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Facilitating Experience and Re-experience: The Role of ‘Virtualisation’ in Information Systems Development Education

  • Sean Duignan
  • Tony Hall
Chapter

Abstract

This chapter describes the use of virtualisation technologies to facilitate teaching and learning on educational programmes in Information Systems (IS). Platform virtualisation is particularly beneficial to learning in this area as it allows for core system components to be visualised by the learner rather than abstracted from her, which, in the experience of the authors is a characteristic of a deeper learning and understanding in the context of learning about information systems. The authors contend that there may be a tendency to abstract physical system design considerations in IS education, largely because teaching/classroom/laboratory infrastructures make it difficult to accommodate meaningful teaching and learning in the area of physical system design. The result may lead to an unbalanced programme offering, skewed toward the application of formal analytical techniques and tools to develop the logical information system, and devoid of meaningful experience of the physical system designs used to host these information systems. The authors are motivated to address this imbalance through the application of platform virtualisation technologies in the support of IS learning. An orienting theoretical framework is presented that highlights the significance and relevance of constructionist thinking, sociality, collaborative learning, the notion of a ‘spiral curriculum’, and the development of ‘habits of the mind’ in learners (in particular; developing and asking questions of ‘connection’ and ‘conjecture’). Experiences of teaching and learning with virtualisation technologies are presented, the future research objectives of the authors are presented and the case for virtualised appliances as a new type of electronic portfolio is posited.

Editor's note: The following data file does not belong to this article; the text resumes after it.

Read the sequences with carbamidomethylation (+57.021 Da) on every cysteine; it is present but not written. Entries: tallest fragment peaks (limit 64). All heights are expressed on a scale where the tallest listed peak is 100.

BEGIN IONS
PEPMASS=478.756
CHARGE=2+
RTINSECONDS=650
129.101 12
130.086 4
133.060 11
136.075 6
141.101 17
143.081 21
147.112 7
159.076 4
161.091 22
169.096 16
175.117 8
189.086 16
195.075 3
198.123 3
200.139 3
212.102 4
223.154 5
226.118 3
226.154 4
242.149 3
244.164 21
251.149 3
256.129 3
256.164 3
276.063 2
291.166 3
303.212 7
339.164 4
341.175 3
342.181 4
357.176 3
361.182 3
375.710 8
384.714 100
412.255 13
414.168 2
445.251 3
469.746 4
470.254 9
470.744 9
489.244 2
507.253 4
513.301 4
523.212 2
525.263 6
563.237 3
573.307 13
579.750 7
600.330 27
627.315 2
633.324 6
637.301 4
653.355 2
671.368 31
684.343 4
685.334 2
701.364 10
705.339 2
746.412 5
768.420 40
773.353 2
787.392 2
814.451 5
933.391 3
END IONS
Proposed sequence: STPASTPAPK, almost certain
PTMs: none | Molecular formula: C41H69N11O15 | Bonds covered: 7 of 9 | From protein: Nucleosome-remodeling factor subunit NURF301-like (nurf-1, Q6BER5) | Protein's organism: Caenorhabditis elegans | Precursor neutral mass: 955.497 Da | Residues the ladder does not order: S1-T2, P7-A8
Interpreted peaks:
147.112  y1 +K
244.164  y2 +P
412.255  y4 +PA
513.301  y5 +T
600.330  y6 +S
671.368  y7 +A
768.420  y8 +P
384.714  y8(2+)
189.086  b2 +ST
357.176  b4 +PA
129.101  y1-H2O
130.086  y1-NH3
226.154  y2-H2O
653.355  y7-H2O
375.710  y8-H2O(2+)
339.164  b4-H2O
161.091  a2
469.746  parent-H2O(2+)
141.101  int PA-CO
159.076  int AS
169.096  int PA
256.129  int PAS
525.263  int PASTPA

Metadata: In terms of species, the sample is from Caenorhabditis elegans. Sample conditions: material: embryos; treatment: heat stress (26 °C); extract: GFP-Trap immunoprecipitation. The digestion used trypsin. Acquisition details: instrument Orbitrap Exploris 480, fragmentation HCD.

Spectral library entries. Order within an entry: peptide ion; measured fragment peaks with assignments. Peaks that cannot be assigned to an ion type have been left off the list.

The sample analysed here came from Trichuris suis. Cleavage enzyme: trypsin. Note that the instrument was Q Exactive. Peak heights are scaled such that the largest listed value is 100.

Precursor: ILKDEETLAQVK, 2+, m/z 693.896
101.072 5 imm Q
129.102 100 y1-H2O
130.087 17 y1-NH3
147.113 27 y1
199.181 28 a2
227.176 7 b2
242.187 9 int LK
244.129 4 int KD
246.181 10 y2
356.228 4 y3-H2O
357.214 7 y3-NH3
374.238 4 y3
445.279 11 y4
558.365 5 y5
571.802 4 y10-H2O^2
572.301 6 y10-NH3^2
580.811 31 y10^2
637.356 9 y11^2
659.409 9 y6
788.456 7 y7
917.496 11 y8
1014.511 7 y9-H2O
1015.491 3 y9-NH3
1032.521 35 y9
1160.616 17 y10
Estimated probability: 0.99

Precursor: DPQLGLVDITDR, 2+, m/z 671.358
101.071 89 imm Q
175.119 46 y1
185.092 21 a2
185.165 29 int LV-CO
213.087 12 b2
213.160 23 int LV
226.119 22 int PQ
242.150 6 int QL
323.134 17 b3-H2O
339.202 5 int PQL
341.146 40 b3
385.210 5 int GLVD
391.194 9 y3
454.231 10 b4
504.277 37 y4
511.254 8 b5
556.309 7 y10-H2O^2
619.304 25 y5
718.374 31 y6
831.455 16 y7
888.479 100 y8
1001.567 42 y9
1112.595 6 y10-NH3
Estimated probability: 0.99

Keywords

Virtual Machine Information System Collaborative Learning Physical Machine Java Virtual Machine 
These keywords were added by machine and not by the authors. This process is experimental and the keywords may be updated as the learning algorithm improves.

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Copyright information

© Springer Science+Business Media, LLC 2009

Authors and Affiliations

  • Sean Duignan
  • Tony Hall

There are no affiliations available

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